Government affairs

Legislative Updates

Newest McConnell Relief Plan Fails in Senate

Today, the Senate once again failed to advance a relief package, demonstrating the lack of ability to provide additional COVID-19 relief to the American people.

The Delivering Immediate Relief to America’s Families, Schools and Small Businesses, a $500 billion measure and far cry from the House-passed $3.5 trillion HEROES Act, is the third attempt by the Senate in recent months to advance an additional relief package since it passed the CARES Act earlier this year.

As it relates to the Postal Service, the bill would convert the $10 billion loan approved in the CARES Ac into a grant. The bill would only make funds available when Postal Service cash balances fall below $8 billion. In addition, the measure would provide the Postal Service to provide a report to Congress on how Covid has increased its expenses. Inclusion of any reference to the Postal Service marks progress considering the last failed package made no mention of the Postal Service.


The measure pales in comparison to the House-passed HEREOS Act (H.R. 6800) and recently House-passed Delivering for America Act (H.R. 8015). Both bills would provide $25 billion in Covid-related relief to the agency. The HEROES Act also removes restrictions placed in the CARES Act on the $10 billion in added USPS borrowing authority from the U.S. Treasury and provides hazard or premium pay of $13 per hour premium pay on top of regular wages up to $10,000 for essential front-line workers, including letter carriers and other postal employees. The Delivering for America Act, which passed the House during August recess would prevent the Postal Service from making changes in service that would result in delays during the pandemic.

“Senators are clearly hearing from the public that they want to ensure the Postal Service is provided relief,” said NALC President Rolando. “Unfortunately, Senate Republican leadership is incapable of providing that relief to the American people, who are relying on the Postal Service now more than ever.”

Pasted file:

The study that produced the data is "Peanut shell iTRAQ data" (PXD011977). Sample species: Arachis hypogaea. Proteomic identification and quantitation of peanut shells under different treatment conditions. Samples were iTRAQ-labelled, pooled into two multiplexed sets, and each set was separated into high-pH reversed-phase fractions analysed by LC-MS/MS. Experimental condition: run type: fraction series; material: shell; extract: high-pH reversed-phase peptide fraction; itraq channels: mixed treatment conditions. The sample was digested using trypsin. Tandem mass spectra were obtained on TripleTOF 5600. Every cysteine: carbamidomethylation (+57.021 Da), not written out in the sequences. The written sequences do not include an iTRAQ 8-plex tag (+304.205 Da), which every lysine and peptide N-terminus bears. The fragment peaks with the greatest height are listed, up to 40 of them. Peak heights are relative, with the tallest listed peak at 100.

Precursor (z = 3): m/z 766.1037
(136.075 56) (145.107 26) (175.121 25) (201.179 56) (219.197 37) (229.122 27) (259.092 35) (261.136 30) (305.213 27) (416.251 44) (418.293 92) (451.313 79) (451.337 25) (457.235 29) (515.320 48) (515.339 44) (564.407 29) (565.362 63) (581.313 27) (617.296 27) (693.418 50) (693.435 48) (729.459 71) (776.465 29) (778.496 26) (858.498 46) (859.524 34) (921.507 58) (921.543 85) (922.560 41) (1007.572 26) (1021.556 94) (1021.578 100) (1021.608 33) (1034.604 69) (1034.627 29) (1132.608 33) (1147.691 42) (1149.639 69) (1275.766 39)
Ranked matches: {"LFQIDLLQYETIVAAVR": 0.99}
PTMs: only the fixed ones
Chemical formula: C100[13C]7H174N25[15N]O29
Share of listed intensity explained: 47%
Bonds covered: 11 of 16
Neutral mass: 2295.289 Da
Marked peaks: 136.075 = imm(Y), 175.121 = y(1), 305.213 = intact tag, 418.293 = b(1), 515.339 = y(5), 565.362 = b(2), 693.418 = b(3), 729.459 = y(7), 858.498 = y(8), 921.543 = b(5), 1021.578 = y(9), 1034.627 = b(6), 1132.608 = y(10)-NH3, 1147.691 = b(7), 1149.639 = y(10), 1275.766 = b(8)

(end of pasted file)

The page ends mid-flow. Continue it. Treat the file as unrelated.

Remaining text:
McConnell’s bill falls short across the board. With record unemployment and benefits that expired at the end of July, the package would have only given states the option of providing $300-per-week in federal unemployment benefits through the end of December. In addition, the bill would have “repurposed” some unused funds in the Paycheck Protection Program to give a limited second round of funding to some small businesses. In keeping with Leader McConnell’s top priority, the bill would have provided protections for businesses, health care providers and schools against personal injury claims due to Covid-1919.

While McConnell defended his newest relief package as a “targeted” approach, Democrats slammed the effort calling it “emaciated,” considering the last failed package was refereed to as “skinny.” With the Senate unable to advance any relief measures, it is unclear as to what will happen next. The House continues to press for passage of the HEROES Act but reportedly is willing to reduce the price tag from $3.5 trillion to the $2 trillion mark. For its part, the White House continues to send mixed messaging regarding dollar amount. Following the failed Senate vote on the $500 billion measure, the White House reported that it believes the number should be $1.5 trillion, creating more difficulties for Senators. Negotiations will continue and NALC members should continue calling their Senators at 844-477-7651 to urge them to provide Postal Service relief.

Return to Legislative Updates


The free NALC apps for smartphones provide convenient access to tools and information about issues affecting active and retired letter carriers. Information on downloading and using the apps is in our apps section.